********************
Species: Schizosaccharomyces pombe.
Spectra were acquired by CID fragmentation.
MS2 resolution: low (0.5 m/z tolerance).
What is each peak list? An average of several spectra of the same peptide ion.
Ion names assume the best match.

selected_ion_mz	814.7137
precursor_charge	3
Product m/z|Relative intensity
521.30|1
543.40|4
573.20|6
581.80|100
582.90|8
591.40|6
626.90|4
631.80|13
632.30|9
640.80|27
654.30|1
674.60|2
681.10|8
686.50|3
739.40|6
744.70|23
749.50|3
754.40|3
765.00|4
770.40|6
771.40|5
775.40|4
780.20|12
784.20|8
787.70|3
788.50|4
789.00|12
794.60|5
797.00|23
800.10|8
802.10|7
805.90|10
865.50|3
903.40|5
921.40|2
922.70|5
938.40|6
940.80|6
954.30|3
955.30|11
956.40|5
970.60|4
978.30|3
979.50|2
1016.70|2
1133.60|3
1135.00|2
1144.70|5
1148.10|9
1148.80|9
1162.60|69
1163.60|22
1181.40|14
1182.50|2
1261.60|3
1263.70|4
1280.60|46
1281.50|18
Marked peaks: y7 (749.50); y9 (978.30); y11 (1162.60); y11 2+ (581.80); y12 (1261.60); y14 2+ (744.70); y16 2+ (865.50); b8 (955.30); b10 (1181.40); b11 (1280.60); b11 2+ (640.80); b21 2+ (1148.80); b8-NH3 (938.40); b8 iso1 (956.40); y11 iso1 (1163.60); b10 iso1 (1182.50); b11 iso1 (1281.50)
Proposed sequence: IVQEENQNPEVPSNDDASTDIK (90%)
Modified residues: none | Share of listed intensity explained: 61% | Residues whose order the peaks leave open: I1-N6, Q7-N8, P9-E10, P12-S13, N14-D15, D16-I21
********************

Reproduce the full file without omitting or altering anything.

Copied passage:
Species: Schizosaccharomyces pombe.
Spectra were acquired by CID fragmentation.
MS2 resolution: low (0.5 m/z tolerance).
What is each peak list? An average of several spectra of the same peptide ion.
Ion names assume the best match.

selected_ion_mz	814.7137
precursor_charge	3
Product m/z|Relative intensity
521.30|1
543.40|4
573.20|6
581.80|100
582.90|8
591.40|6
626.90|4
631.80|13
632.30|9
640.80|27
654.30|1
674.60|2
681.10|8
686.50|3
739.40|6
744.70|23
749.50|3
754.40|3
765.00|4
770.40|6
771.40|5
775.40|4
780.20|12
784.20|8
787.70|3
788.50|4
789.00|12
794.60|5
797.00|23
800.10|8
802.10|7
805.90|10
865.50|3
903.40|5
921.40|2
922.70|5
938.40|6
940.80|6
954.30|3
955.30|11
956.40|5
970.60|4
978.30|3
979.50|2
1016.70|2
1133.60|3
1135.00|2
1144.70|5
1148.10|9
1148.80|9
1162.60|69
1163.60|22
1181.40|14
1182.50|2
1261.60|3
1263.70|4
1280.60|46
1281.50|18
Marked peaks: y7 (749.50); y9 (978.30); y11 (1162.60); y11 2+ (581.80); y12 (1261.60); y14 2+ (744.70); y16 2+ (865.50); b8 (955.30); b10 (1181.40); b11 (1280.60); b11 2+ (640.80); b21 2+ (1148.80); b8-NH3 (938.40); b8 iso1 (956.40); y11 iso1 (1163.60); b10 iso1 (1182.50); b11 iso1 (1281.50)
Proposed sequence: IVQEENQNPEVPSNDDASTDIK (90%)
Modified residues: none | Share of listed intensity explained: 61% | Residues whose order the peaks leave open: I1-N6, Q7-N8, P9-E10, P12-S13, N14-D15, D16-I21